5. The end-effector of claim 3 further comprising third and fourth electrically-conductive ablation electrodes mounted to the housing and adapted to be connected to a source of RF energy, each of the third and fourth electrically-conductive ablation electrodes partially demarcating the internal fluid passageway and having a tissue-ablation surface extending beyond the housing.
6. The end-effector of claim 3 wherein the tissue-engaging surfaces of the first and second electrically-conductive ablation electrodes are linear and are mounted in the housing so as to be substantially parallel to each other.
7. The end-effector of claim 1 further comprising a thermal sensor associated with the housing for determining a temperature of the end-effector.
8. The end-effector of claim 1 further comprising a vacuum port associated with the housing of the end effector.
9. The end-effector of claim 8 wherein the vacuum port is located between the first and second electrically-conductive ablation electrodes.
10. The end-effector of claim 8 wherein the vacuum port includes a plurality of vacuum ports comprising tributaries to a common vacuum conduit.
11. An electrosurgical end effector comprising a tissue engaging surface, at least one electrode cooperating with a housing of the end effector to demarcate the tissue engaging surface and adapted to be connected to a source of RF energy, the electrode partially demarcating a looped internal fluid passageway within the housing, and a vacuum port on the tissue engaging surface.
12. The end effector of claim 11 wherein the vacuum port includes a plurality of vacuum ports comprising tributaries to a common vacuum conduit.
13. An electrosurgical device for ablating tissue comprising:
- a handle;
- a malleable shaft operatively coupled to the handle; and,
- an end effector operatively coupled to the malleable shaft, the end effector including a first electrically-conductive ablation electrode configured to be connected to a source of RF energy, the ablation electrode having a tissue-engaging surface and partially demarcating an internal fluid passageway, the end effector also including a housing containing the ablation electrode partially demarcating the internal fluid passageway;
- wherein the malleable shaft includes a first fluid supply conduit in fluid communication with and upstream from the first electrically-conductive ablation electrode, and a first fluid return conduit in fluid communication with and downstream from the first electrically-conductive ablation electrode; and,
- wherein the first fluid supply conduit, the first electrically-conductive ablation electrode, and the first fluid return conduit cooperate to demarcate a closed fluid loop delivering fluid along the malleable shaft and to the end effector, and returning delivered fluid from the end effector back along the malleable shaft.
14. The electrosurgical device of claim 13 further comprising a second electrically-conductive ablation electrode, the second electrically-conductive ablation electrode having a tissue engaging surface and partially demarcating the internal fluid passageway, the first and second electrically-conductive ablation electrodes being electrically insulated from one another, wherein the second electrically-conductive ablation electrode comprises a portion of the closed fluid loop.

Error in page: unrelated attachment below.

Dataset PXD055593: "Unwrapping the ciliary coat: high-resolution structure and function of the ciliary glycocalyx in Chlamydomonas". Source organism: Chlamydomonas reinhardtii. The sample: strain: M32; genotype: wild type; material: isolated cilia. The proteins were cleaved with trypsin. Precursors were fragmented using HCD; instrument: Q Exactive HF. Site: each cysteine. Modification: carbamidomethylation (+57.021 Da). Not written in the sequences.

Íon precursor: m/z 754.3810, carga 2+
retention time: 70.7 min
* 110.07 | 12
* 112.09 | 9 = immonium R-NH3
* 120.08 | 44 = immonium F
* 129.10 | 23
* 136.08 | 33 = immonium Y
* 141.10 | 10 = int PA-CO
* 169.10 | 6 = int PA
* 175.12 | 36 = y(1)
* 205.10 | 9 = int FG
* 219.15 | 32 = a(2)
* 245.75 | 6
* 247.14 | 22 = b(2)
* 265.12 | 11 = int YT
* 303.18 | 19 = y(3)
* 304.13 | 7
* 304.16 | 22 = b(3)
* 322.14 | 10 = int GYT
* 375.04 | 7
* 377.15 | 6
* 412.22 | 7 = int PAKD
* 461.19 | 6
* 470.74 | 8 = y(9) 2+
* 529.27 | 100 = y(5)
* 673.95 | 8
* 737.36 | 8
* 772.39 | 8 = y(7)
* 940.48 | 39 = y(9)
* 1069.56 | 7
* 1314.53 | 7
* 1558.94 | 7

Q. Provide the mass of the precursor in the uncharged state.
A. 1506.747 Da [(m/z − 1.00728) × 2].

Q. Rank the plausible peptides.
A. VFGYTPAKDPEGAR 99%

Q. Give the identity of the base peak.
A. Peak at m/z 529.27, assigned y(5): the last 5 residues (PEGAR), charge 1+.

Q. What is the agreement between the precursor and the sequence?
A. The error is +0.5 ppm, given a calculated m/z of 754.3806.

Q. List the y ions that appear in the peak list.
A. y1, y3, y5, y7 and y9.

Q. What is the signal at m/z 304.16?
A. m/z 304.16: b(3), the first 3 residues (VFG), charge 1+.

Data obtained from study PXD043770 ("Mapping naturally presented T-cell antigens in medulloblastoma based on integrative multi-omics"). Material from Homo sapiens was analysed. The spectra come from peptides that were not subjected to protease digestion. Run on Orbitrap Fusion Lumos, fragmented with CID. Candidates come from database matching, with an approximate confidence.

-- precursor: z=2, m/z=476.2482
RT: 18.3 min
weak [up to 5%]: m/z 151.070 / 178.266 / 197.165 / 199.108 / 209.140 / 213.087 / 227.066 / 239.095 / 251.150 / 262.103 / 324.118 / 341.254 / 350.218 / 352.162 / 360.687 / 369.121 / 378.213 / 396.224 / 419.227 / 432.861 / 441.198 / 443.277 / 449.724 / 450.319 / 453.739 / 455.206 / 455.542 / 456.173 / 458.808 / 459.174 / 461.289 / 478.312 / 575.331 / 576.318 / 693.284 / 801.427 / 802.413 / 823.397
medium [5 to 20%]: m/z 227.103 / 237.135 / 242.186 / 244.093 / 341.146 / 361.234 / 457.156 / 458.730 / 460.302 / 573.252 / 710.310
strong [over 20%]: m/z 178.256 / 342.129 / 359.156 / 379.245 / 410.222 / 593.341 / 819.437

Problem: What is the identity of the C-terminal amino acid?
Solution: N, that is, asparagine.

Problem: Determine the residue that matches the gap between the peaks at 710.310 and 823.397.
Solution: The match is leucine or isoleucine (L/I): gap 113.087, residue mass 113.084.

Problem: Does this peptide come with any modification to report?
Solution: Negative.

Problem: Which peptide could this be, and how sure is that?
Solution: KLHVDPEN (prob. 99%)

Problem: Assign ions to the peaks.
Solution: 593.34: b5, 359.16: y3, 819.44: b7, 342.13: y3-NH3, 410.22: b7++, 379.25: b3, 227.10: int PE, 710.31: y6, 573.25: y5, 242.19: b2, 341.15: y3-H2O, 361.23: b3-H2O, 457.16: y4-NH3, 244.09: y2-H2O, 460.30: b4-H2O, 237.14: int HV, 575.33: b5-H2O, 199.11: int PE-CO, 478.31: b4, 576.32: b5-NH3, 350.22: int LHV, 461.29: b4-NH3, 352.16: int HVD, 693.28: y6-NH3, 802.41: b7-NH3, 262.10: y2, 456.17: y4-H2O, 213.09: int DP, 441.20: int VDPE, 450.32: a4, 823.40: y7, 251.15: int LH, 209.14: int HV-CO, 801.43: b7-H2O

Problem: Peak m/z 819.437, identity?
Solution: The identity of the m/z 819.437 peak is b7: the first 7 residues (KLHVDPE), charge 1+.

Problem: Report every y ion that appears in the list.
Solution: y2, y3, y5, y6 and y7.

15. The electrosurgical device of claim 13 wherein the end-effector is repositionably mounted to the shaft.
16. The electrosurgical device of claim 15 wherein the end-effector is repositionably mounted to the shaft by a pivot connection.
17. The electrosurgical device of claim 16 wherein the pivot connection includes a clevis.
18. The electrosurgical device of claim 13 wherein:
- the elongated shaft comprises an elongated lumen having a hollow interior; and,
- the first fluid supply conduit and the first fluid return conduit are at least partially housed within the elongated lumen.
19. The electrosurgical device of claim 18 further comprising an elongated stiffener disposed at least partially within the lumen and extending substantially co-extensive therewith is configured to support the first fluid supply conduit and the first fluid return conduit.
20. The electrosurgical device of claim 19 wherein the elongated stiffener demarcates a pair of elongated grooves configured to receive the first fluid supply conduit and the first fluid return conduit.
21. The electrosurgical device of claim 13 wherein the malleable shaft further comprises a heat-shrinkable, polymeric covering.
22. The electrosurgical device of claim 13 wherein the handle includes a control for varying a delivery of RF energy to the first electrically-conductive ablation electrode.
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Filed: Jan 14, 2013
Date of Patent: Dec 23, 2014
Patent Publication Number: 20140025058
Inventors: Matthew J. Winkler (Liberty Township, OH), Peter F. Staats (Loveland, OH), Warren P. Williamson, IV (Loveland, OH), Jason I. Glithero (McDonough, GA)
Primary Examiner: Nicholas Lucchesi
Assistant Examiner: Diva K Chander
Application Number: 13/741,261
International Classification: A61M 3/02 (20060101); A61B 18/18 (20060101); A61B 18/14 (20060101); A61B 17/00 (20060101); A61B 18/00 (20060101);